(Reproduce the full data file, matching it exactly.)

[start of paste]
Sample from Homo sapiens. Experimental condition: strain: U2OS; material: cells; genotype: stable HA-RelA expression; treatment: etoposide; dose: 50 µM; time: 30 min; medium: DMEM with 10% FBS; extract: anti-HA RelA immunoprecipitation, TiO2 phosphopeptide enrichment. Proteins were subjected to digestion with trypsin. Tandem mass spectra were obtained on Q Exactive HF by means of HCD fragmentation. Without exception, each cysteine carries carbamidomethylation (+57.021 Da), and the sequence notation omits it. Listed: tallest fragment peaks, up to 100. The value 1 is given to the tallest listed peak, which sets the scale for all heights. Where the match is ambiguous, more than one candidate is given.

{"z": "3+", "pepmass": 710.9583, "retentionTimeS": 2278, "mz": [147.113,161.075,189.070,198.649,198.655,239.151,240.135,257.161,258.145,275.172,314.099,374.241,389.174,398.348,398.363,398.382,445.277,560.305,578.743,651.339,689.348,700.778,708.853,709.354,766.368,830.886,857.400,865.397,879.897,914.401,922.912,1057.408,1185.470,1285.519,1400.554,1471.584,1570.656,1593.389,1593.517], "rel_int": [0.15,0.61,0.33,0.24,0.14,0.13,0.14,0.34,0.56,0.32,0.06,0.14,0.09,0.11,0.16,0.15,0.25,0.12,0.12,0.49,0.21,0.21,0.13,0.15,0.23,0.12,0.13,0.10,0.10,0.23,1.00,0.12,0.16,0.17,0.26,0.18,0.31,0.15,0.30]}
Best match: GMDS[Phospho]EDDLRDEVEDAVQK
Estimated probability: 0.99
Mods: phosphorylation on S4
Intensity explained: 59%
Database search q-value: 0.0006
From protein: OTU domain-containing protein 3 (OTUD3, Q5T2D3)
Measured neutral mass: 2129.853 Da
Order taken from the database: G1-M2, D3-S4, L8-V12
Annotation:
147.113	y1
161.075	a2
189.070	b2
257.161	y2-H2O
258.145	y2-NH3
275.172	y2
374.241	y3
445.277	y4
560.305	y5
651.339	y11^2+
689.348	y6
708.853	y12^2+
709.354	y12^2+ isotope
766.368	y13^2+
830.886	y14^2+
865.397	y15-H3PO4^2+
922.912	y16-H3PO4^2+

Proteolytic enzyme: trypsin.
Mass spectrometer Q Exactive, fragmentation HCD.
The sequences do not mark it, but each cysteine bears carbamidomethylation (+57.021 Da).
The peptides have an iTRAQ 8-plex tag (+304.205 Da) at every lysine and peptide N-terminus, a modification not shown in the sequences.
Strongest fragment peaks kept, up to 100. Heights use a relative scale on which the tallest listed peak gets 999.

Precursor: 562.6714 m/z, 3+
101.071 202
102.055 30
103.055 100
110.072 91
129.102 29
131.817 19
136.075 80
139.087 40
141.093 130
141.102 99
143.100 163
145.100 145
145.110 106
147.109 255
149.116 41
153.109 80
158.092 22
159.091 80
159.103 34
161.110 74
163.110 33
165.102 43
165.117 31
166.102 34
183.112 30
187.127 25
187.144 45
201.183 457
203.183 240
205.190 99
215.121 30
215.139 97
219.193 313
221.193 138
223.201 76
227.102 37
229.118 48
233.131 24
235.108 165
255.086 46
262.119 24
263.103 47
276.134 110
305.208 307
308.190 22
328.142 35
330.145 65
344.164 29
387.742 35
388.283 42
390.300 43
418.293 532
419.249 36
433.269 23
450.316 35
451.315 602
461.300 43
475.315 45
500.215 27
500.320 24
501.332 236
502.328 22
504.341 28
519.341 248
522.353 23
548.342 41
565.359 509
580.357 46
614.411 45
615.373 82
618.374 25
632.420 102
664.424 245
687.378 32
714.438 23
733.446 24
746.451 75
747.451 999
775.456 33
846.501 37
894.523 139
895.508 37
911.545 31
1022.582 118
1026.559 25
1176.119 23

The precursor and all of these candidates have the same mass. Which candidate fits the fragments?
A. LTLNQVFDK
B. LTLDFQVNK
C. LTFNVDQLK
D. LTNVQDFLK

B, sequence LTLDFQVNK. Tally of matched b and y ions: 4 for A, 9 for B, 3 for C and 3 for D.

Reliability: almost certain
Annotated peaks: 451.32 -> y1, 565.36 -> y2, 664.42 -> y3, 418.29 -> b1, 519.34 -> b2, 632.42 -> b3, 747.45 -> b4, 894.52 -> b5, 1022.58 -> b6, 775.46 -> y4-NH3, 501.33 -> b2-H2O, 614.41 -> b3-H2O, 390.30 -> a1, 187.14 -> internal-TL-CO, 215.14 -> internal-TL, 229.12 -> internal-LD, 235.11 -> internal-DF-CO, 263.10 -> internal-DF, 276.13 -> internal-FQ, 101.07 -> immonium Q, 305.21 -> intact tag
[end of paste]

Sample from Homo sapiens. Experimental condition: strain: U2OS; material: cells; genotype: stable HA-RelA expression; treatment: etoposide; dose: 50 µM; time: 30 min; medium: DMEM with 10% FBS; extract: anti-HA RelA immunoprecipitation, TiO2 phosphopeptide enrichment. Proteins were subjected to digestion with trypsin. Tandem mass spectra were obtained on Q Exactive HF by means of HCD fragmentation. Without exception, each cysteine carries carbamidomethylation (+57.021 Da), and the sequence notation omits it. Listed: tallest fragment peaks, up to 100. The value 1 is given to the tallest listed peak, which sets the scale for all heights. Where the match is ambiguous, more than one candidate is given.

{"z": "3+", "pepmass": 710.9583, "retentionTimeS": 2278, "mz": [147.113,161.075,189.070,198.649,198.655,239.151,240.135,257.161,258.145,275.172,314.099,374.241,389.174,398.348,398.363,398.382,445.277,560.305,578.743,651.339,689.348,700.778,708.853,709.354,766.368,830.886,857.400,865.397,879.897,914.401,922.912,1057.408,1185.470,1285.519,1400.554,1471.584,1570.656,1593.389,1593.517], "rel_int": [0.15,0.61,0.33,0.24,0.14,0.13,0.14,0.34,0.56,0.32,0.06,0.14,0.09,0.11,0.16,0.15,0.25,0.12,0.12,0.49,0.21,0.21,0.13,0.15,0.23,0.12,0.13,0.10,0.10,0.23,1.00,0.12,0.16,0.17,0.26,0.18,0.31,0.15,0.30]}
Best match: GMDS[Phospho]EDDLRDEVEDAVQK
Estimated probability: 0.99
Mods: phosphorylation on S4
Intensity explained: 59%
Database search q-value: 0.0006
From protein: OTU domain-containing protein 3 (OTUD3, Q5T2D3)
Measured neutral mass: 2129.853 Da
Order taken from the database: G1-M2, D3-S4, L8-V12
Annotation:
147.113	y1
161.075	a2
189.070	b2
257.161	y2-H2O
258.145	y2-NH3
275.172	y2
374.241	y3
445.277	y4
560.305	y5
651.339	y11^2+
689.348	y6
708.853	y12^2+
709.354	y12^2+ isotope
766.368	y13^2+
830.886	y14^2+
865.397	y15-H3PO4^2+
922.912	y16-H3PO4^2+

Proteolytic enzyme: trypsin.
Mass spectrometer Q Exactive, fragmentation HCD.
The sequences do not mark it, but each cysteine bears carbamidomethylation (+57.021 Da).
The peptides have an iTRAQ 8-plex tag (+304.205 Da) at every lysine and peptide N-terminus, a modification not shown in the sequences.
Strongest fragment peaks kept, up to 100. Heights use a relative scale on which the tallest listed peak gets 999.

Precursor: 562.6714 m/z, 3+
101.071 202
102.055 30
103.055 100
110.072 91
129.102 29
131.817 19
136.075 80
139.087 40
141.093 130
141.102 99
143.100 163
145.100 145
145.110 106
147.109 255
149.116 41
153.109 80
158.092 22
159.091 80
159.103 34
161.110 74
163.110 33
165.102 43
165.117 31
166.102 34
183.112 30
187.127 25
187.144 45
201.183 457
203.183 240
205.190 99
215.121 30
215.139 97
219.193 313
221.193 138
223.201 76
227.102 37
229.118 48
233.131 24
235.108 165
255.086 46
262.119 24
263.103 47
276.134 110
305.208 307
308.190 22
328.142 35
330.145 65
344.164 29
387.742 35
388.283 42
390.300 43
418.293 532
419.249 36
433.269 23
450.316 35
451.315 602
461.300 43
475.315 45
500.215 27
500.320 24
501.332 236
502.328 22
504.341 28
519.341 248
522.353 23
548.342 41
565.359 509
580.357 46
614.411 45
615.373 82
618.374 25
632.420 102
664.424 245
687.378 32
714.438 23
733.446 24
746.451 75
747.451 999
775.456 33
846.501 37
894.523 139
895.508 37
911.545 31
1022.582 118
1026.559 25
1176.119 23

The precursor and all of these candidates have the same mass. Which candidate fits the fragments?
A. LTLNQVFDK
B. LTLDFQVNK
C. LTFNVDQLK
D. LTNVQDFLK

B, sequence LTLDFQVNK. Tally of matched b and y ions: 4 for A, 9 for B, 3 for C and 3 for D.

Reliability: almost certain
Annotated peaks: 451.32 -> y1, 565.36 -> y2, 664.42 -> y3, 418.29 -> b1, 519.34 -> b2, 632.42 -> b3, 747.45 -> b4, 894.52 -> b5, 1022.58 -> b6, 775.46 -> y4-NH3, 501.33 -> b2-H2O, 614.41 -> b3-H2O, 390.30 -> a1, 187.14 -> internal-TL-CO, 215.14 -> internal-TL, 229.12 -> internal-LD, 235.11 -> internal-DF-CO, 263.10 -> internal-DF, 276.13 -> internal-FQ, 101.07 -> immonium Q, 305.21 -> intact tag